Six cool gadgets IT should give to users

Fun for employees, more productivity for the enterprise

One person's glitzy gadget is another person's productivity enhancer. For instance, some might think Mike Chaput's tablet PC is just another expensive electronic toy. But Chaput will tell you it has made him a more efficient and productive worker.

Devices such as Chaput's combine the standard laptop form factor with the Windows Tablet PC variant. These devices typically have a swiveling screen so that users can either use them like a standard laptop or swivel the screen so they can write longhand on-screen as they would with a paper tablet. Handwritten notes can then be translated into digital format. These devices are expensive, but Chaput said his is well worth it.

Endsight CEO Mike Chaput ditched his legal pads for a tablet PC.

Endsight CEO Mike Chaput ditched his legal pads for a tablet PC. "I attend six to eight meetings a week with customers and staff," said Chaput, who is CEO of Endsight, a provider of outsourced network management. "The tablet lets me organize and file all my [written] notes digitally and recall them with ease, especially compared to flipping around on legal pads. I've completely removed legal pads and other written documentation from my life."

Better still, because the tablet PC converts handwritten notes to digital format, Chaput said he can upload his meeting notes directly to his company's customer relationship management software.

The sheer flood of new devices these days makes it difficult for busy IT managers to examine them all, let alone contemplate their usefulness to their organization. But a wise IT manager will take a bit of time to do just that. After all, BlackBerries -- and Palm handhelds before them -- once were derided as exotic and unnecessary, but they proved to be far more useful than just toys for geeks.

Besides tablet PCs, here are five more types of gadgets and services that could benefit the enterprise and delight end users. They aren't for all users; you'll want to pick and choose who would benefit the most. But they all serve as a win-win for both users and their enterprises, which will reap the reward of higher productivity.

Wi-Fi smart phone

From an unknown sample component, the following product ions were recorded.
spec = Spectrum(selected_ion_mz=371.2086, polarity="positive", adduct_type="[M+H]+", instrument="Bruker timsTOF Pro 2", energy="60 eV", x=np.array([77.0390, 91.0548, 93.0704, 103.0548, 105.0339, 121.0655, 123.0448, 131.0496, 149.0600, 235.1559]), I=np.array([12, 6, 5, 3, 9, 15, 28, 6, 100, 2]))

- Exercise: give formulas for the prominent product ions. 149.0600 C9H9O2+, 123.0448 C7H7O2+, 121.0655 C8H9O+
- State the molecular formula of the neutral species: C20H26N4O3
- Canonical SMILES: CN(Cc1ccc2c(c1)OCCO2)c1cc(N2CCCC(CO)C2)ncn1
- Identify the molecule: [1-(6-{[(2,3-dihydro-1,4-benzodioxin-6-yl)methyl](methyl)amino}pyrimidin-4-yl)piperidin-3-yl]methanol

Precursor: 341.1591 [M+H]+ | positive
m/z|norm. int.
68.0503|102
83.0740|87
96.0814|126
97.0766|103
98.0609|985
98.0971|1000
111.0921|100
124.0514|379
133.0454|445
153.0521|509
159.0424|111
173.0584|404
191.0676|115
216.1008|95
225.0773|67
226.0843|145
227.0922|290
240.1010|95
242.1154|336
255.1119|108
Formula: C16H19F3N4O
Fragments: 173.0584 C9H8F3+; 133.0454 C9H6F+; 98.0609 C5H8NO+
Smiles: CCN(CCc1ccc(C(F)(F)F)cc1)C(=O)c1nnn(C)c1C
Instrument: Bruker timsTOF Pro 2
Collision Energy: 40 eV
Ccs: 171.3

Smart phones were once used primarily by higher-level executives and the most hard-core of road warriors. But prices are coming down, meaning that they are becoming appropriate for ever-more employees. Despite the rapid growth of smart phones, however, you have to look hard -- at least for now -- to find one with Wi-Fi. For many users, though, it will be worth the search.

That's because these devices not only perform the usual smart phone duties of providing cellular voice service and data access and managing contacts and appointments, but they also increase the flexibility and potential applications for mobile users. In particular, cellular data plans are expensive and coverage isn't always available. Wi-Fi-enabled smart phones allow users to log on inexpensively if they happen to be at, say, a free wireless hot spot or at a customer site with an accessible wireless network. Similarly, Wi-Fi-enabled smart phones also open the way to occasional use of voice-over-IP, which doesn't eat away cellular minutes.

One of the sweetest dual-mode devices we've seen is Cingular's 8525 smart phone. Another intriguing option is the Nokia E70.

Technology is emerging to enable phones to automatically transition between Wi-Fi and cellular networks. In fact, T-Mobile is testing such a system in the U.S. But even without that technology, your employees will like dual-mode phones because they won't have to go out of their way to find a place where they can connect. And that, of course, will give them more time to do what they're paid to do.

Cell phone GPS

Many traveling employees get GPS systems when they rent cars, but not all companies will reimburse employees for that expense. Even in organizations that do pay for GPS in rental cars, how do employees find their way when they must walk from one meeting to another in a new city or when a cab driver gets lost? And what if employees use their own cars for work and don't want to spend $1,000 or more for a GPS system?

You could buy GPS systems for some employees, but they are expensive -- typically $500 or more. In most cases, a better solution comes from cellular operators that offer GPS-based navigation services that work with some of the phones they offer. For example, Verizon offers its VZ Navigator service that provides turn-by-turn instructions. It works with a handful of popular phones including the most recent version of the popular Motorola RAZR. Sprint and Cingular have similar services.

The only downsides are that these services use airtime minutes when doing chores like fetching new maps, and they only work in areas in which the carriers have coverage. But the national carriers cover most of the U.S., so most people will be covered most of the time. And these services are inexpensive. For instance, Sprint's Nextel's TeleNav service, which works on certain BlackBerry devices as well as a handful of other phones, starts at about $10 a month, with a variety of options available. Prices are about the same for Verizon's service.